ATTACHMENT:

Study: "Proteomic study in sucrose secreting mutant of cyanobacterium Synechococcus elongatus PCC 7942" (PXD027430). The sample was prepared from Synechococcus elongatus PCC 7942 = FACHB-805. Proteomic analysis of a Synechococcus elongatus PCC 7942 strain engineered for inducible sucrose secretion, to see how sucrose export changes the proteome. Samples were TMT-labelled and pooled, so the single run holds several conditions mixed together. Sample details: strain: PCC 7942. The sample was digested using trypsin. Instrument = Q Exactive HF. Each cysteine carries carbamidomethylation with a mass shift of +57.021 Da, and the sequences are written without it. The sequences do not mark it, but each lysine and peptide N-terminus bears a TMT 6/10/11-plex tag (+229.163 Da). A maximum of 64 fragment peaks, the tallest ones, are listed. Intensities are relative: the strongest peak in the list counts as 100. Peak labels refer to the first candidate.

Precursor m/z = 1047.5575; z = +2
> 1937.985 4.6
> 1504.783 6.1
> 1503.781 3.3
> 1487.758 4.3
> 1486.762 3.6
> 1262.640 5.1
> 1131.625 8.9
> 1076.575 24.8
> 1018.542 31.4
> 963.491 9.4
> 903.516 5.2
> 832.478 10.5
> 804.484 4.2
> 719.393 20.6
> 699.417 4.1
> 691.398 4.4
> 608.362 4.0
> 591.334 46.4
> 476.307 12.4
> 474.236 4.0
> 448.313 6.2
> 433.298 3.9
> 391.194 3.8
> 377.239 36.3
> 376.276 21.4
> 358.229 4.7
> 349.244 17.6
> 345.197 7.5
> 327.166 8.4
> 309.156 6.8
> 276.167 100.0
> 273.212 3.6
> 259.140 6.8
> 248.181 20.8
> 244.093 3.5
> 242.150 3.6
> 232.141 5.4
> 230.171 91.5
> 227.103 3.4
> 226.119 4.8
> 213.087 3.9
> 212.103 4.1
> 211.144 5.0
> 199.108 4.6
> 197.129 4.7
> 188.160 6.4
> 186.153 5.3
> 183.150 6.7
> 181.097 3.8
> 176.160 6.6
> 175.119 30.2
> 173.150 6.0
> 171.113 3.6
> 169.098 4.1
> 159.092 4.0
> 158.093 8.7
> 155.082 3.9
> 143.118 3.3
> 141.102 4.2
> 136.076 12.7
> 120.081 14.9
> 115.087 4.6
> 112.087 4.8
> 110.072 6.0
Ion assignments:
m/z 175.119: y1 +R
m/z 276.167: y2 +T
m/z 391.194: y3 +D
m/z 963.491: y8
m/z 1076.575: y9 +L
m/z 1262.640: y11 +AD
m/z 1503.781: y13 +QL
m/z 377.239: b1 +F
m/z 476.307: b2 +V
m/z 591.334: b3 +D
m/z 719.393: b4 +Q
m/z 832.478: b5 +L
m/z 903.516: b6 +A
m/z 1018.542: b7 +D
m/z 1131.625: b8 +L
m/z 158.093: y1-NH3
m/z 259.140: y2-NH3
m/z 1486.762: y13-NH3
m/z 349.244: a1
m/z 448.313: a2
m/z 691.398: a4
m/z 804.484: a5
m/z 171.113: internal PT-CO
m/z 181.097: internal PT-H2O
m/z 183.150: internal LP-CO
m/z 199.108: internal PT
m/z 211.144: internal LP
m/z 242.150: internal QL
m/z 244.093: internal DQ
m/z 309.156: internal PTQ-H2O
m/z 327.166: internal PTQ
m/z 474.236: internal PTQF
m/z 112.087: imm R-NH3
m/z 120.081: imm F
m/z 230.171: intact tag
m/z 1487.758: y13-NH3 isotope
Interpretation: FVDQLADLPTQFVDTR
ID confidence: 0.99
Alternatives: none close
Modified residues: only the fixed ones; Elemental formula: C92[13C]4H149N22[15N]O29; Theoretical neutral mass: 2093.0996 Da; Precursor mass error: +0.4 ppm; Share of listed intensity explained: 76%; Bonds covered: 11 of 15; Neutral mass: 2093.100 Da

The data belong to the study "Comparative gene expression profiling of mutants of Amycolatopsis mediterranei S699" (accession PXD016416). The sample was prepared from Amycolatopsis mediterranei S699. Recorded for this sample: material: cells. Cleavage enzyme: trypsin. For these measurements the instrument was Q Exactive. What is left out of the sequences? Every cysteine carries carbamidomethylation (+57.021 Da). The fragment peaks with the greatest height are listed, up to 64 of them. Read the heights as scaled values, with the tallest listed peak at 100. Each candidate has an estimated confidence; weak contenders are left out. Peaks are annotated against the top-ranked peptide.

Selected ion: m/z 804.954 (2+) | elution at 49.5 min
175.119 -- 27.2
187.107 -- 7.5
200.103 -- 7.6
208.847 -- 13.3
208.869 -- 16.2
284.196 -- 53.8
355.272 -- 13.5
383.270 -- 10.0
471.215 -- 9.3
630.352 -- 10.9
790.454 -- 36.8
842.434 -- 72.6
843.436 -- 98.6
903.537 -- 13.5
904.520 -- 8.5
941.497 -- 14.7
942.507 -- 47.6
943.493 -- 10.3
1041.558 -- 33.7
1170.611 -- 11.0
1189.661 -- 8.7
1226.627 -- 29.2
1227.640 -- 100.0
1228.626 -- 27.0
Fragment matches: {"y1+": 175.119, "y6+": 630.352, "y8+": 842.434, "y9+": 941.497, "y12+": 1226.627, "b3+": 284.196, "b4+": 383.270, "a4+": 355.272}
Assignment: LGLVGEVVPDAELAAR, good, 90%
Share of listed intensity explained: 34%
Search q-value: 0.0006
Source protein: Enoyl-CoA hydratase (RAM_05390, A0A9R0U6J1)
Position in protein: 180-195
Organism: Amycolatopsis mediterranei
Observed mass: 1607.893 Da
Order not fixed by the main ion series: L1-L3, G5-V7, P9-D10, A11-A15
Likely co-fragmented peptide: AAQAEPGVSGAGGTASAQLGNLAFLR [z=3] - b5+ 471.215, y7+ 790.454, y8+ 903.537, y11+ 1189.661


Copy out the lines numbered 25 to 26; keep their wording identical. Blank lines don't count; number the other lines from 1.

> 391.194 3.8
> 377.239 36.3